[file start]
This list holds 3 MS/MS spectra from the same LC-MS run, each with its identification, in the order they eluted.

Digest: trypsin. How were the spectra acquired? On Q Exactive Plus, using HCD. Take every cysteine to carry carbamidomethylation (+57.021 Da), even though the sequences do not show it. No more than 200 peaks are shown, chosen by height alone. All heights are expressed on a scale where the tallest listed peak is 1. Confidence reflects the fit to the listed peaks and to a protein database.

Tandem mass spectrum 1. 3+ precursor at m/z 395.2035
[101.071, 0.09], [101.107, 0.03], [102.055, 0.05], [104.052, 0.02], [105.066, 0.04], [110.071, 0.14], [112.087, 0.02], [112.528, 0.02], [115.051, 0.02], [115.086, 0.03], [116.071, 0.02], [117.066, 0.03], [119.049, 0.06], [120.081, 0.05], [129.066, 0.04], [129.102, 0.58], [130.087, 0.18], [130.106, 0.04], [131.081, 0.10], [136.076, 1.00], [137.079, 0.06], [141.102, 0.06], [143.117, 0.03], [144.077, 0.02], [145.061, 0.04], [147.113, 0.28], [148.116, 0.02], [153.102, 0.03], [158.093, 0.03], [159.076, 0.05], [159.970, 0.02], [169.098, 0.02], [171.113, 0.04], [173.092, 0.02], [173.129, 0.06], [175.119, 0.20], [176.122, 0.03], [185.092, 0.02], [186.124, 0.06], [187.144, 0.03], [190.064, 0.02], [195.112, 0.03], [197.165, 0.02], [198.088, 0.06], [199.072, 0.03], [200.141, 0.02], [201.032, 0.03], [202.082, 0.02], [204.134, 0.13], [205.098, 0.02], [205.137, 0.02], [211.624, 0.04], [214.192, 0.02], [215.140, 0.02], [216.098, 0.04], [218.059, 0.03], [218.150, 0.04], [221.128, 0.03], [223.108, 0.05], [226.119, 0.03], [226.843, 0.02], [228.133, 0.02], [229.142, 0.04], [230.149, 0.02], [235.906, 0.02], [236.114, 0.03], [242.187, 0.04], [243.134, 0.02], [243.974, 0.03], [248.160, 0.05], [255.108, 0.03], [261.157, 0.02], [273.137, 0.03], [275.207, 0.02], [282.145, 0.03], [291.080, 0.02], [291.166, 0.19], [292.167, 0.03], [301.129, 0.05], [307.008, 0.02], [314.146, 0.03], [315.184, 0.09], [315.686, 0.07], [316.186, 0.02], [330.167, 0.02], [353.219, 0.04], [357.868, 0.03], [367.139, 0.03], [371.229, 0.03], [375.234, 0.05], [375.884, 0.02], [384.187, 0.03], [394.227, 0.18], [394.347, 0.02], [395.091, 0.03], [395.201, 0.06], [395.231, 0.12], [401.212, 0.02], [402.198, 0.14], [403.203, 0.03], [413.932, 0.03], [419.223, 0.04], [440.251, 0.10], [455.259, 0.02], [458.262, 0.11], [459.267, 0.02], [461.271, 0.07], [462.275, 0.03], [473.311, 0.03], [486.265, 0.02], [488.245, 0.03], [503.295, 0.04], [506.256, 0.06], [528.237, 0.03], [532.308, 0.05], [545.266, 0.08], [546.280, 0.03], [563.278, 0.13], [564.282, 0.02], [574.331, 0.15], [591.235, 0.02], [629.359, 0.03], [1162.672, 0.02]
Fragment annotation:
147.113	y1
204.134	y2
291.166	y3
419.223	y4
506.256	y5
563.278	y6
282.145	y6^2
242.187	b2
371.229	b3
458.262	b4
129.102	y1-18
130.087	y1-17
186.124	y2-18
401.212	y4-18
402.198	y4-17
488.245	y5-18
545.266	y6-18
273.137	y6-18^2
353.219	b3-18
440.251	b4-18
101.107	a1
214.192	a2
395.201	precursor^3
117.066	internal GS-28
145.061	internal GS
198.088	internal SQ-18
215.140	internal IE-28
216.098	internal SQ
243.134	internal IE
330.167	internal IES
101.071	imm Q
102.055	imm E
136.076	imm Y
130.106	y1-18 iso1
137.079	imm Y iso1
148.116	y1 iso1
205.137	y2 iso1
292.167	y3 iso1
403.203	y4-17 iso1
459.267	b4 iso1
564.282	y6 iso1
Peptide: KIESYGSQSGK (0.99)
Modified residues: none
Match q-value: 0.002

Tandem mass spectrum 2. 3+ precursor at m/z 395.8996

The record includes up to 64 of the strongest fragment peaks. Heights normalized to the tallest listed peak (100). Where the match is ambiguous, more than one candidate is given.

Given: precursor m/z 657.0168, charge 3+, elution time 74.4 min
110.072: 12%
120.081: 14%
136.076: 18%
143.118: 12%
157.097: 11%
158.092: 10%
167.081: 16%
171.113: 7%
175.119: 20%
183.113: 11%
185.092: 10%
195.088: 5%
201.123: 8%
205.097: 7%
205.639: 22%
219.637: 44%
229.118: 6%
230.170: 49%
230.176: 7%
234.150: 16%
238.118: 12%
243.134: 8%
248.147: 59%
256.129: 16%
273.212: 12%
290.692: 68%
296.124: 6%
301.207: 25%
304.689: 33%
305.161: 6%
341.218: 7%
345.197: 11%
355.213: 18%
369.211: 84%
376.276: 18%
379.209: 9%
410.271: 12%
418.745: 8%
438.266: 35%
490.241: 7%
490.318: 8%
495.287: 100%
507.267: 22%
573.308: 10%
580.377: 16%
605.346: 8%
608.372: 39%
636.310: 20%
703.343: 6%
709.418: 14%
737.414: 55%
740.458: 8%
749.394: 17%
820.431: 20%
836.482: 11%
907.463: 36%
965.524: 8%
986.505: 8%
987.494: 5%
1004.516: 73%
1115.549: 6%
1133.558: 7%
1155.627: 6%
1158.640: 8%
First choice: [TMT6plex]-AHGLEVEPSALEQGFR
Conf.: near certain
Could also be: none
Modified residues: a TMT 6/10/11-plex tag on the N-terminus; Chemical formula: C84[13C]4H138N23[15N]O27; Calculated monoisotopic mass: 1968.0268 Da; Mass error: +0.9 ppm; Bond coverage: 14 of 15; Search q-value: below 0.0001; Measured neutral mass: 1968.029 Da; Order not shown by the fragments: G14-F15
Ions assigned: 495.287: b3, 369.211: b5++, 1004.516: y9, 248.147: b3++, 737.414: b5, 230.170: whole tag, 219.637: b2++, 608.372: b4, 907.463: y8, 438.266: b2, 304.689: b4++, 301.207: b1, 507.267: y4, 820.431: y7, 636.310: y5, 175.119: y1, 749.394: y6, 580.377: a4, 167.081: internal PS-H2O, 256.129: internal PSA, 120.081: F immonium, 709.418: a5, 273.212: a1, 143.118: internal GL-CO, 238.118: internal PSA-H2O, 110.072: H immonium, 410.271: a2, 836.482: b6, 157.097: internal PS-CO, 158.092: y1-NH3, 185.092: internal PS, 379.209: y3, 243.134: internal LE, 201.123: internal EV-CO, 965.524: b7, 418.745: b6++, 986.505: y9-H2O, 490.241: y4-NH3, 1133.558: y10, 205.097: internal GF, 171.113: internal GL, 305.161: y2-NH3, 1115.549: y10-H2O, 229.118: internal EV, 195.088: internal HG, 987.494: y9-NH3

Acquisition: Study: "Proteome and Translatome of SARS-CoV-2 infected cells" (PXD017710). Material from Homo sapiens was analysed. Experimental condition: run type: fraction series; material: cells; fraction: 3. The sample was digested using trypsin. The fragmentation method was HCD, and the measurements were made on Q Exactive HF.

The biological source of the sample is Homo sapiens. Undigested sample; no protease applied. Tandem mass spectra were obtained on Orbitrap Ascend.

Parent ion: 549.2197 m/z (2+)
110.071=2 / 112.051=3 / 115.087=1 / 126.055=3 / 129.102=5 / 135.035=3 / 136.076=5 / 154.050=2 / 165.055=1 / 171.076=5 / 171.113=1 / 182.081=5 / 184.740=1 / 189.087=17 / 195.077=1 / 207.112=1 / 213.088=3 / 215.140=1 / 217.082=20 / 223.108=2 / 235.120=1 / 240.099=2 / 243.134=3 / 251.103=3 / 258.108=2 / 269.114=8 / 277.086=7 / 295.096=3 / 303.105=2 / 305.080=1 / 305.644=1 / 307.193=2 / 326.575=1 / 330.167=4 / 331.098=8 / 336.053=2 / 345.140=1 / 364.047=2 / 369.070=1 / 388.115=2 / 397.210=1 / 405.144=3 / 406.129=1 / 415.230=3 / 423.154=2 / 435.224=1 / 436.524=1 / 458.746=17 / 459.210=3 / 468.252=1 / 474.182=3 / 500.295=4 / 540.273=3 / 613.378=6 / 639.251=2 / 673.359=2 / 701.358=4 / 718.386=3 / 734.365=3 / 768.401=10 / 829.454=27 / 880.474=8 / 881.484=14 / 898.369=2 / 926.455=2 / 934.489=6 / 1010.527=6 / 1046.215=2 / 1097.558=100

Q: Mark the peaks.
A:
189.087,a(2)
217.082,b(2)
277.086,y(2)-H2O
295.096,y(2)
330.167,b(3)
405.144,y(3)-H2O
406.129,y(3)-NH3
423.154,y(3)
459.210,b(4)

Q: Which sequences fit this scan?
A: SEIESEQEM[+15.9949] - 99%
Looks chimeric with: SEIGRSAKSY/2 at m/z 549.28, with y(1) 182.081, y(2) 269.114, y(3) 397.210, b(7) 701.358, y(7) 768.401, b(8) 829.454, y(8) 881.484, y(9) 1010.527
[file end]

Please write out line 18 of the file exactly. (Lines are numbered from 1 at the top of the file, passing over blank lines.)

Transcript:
186.124	y2-18